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So on Monday I ran the 114th Boston Marathon. It was like no other race I have ever run before – one that may not have ended as I had hoped but was a fantastic adventure nonetheless.
I could start with my 5:15 wake up, my hurried breakfast and shower, my nervous drive to the Boston Commons, my ride to Hopkinton with my RaceMenu Teammates (a story for another post), my wait in the Village, hooking up briefly with my buddy Mike, but I am eager to get right to the race.
The start of the Boston Marathon is broken into 2 waves, with the faster qualifiers in Wave 1 and the rest of us in Wave 2. The second Wave starts 30 minutes after the first. Each wave is further broken down into Corrals of 1000 runners each. Wave 1 had 13 corrals, wave 2 had 14. For those of you not wanting to do the math, that’s roughly 27,000 runners.
In part because I was not a qualifier and in part because my application was sent in last minute, I was assigned bib number 27709 in the 27th and final corral.
This was my view as I looked ahead to the starting line.
No, you can’t actually see the starting line in this picture because it’s over that hill in the distance.
This was the view behind me as I lined up.
Yeah, those people don’t even have bib numbers. They’re bandits. I was literally one of the last people to cross the starting line on Monday. In fact, once the gun went off, it took me well over 15 minutes or so to get there! The trip to the starting line was a marathon in and of itself, filled with false jogging starts and full stops.
From the start I was struck by the crowds. As soon as you cross the line (even before it) there are countless people, young and old, holding out there hands wanting nothing more than a high five. In the few races I have run, I have never seen such support.
Once I got over the starting line, I followed the advice of a dailymile/twitter friend Chris (@cyktrussel) and hugged the left shoulder. He had said that as a runner starting in the back, one of my biggest hurdles to a BQ was going to be the slow moving mass in front of me. On the shoulder I found room to move at a comfortable pace. Most people seemed to be sticking to the middle.
I took a deep breath and tried to find my inner calm. Despite the 15 minute walk up, or maybe because of it, I was completely amped up and ready to run hard. Not the way one should start such a challenging course. As I began to meditate on my pace I was distracted by the sudden flood of runners cutting across my field of vision from right to left. Dozens and dozens of runners were running into the woods. For a moment I couldn’t figure out what they were doing. Was this some weird mass run suicide thing? Had they become possessed by lemmings? It only took a moment to realize that these were all of the people who hadn’t thought to relieve themselves BEFORE the start of the race. I wish I had had the wherewithall to snap a shot of the wall of runners standing in the trees, all lined up.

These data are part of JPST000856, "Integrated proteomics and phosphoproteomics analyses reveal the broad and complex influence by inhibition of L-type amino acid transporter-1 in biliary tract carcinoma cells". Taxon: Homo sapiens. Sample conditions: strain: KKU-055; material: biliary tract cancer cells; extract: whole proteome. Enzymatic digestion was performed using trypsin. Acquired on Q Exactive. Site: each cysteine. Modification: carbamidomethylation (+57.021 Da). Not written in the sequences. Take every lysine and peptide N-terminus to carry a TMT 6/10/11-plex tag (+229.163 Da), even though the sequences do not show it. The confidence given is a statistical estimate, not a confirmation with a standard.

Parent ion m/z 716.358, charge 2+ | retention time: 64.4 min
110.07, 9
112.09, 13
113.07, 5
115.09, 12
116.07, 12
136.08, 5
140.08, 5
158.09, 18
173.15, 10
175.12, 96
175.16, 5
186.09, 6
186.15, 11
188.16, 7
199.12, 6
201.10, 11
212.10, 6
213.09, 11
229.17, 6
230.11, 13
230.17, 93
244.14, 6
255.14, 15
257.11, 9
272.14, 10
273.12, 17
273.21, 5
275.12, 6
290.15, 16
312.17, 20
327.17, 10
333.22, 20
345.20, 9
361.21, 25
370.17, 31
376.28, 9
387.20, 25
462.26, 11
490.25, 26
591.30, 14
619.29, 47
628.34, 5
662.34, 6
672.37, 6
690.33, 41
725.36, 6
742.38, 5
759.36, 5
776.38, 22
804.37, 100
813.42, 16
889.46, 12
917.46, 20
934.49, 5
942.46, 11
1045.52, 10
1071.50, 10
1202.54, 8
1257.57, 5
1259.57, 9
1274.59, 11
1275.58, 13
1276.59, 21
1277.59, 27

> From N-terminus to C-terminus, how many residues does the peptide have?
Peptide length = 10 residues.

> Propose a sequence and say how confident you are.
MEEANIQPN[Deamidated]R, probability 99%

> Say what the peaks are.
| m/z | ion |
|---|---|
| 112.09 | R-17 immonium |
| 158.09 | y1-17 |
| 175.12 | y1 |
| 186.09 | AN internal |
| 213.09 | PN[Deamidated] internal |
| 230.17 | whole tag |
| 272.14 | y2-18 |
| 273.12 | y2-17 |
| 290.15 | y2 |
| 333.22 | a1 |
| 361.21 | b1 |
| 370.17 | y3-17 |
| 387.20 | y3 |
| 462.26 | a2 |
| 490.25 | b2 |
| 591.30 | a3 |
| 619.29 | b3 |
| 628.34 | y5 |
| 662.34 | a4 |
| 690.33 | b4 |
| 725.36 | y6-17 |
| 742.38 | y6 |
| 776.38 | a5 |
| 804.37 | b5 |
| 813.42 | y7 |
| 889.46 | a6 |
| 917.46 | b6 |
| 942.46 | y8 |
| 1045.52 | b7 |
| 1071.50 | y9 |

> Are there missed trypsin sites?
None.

After a chuckle, I settled into a groove. A half-mile in, Runkeeper beeped. I looked at my watch. 3:50. A little faster than I had planned, but right on the pace I was hoping to run for the whole race. I should have been a little more conservative, but as many Boston first-timers do, I let the pull of gravity pull me. I had planned on trying to run 8:00 miles through the first 10 and then slowly drop it down, but I was so happy cruising along at 7:40 – 7:45, and I felt so good, I thought, that maybe this was where I was supposed to be.
It would come back to haunt me. It’s amazing what 15 – 20 seconds per mile can do to or for you. I should have been running 8’s.
Around the 3 mile mark I heard my name called.
I turned to find my lovely new friend Alett, also known as @petfxr on twitter. Although she has been a relatively new addition to my online community of runner friends, she has very quickly become one of my favorites. Anyone who read my race recap of the Eastern States 20 will recognize her as the angel who brought me water when I had forgotten mine in my car. We hugged as best we could while maintaining stride and I was off.
A couple of miles later I recognized another runner. Not someone I had ever met, but I knew the costume. It was Jason Jacobs (@runkeeper), the creator of my most used iPhone App, Runkeeper, running in a Runkeeper costume. I’m not saying that I wouldn’t be the runner I am today without Runkeeper, but Runkeeper has made it a whole lot easier to get here. We had never met, but I introduced myself and he recognized my name. He quickly snapped a shot on his phone.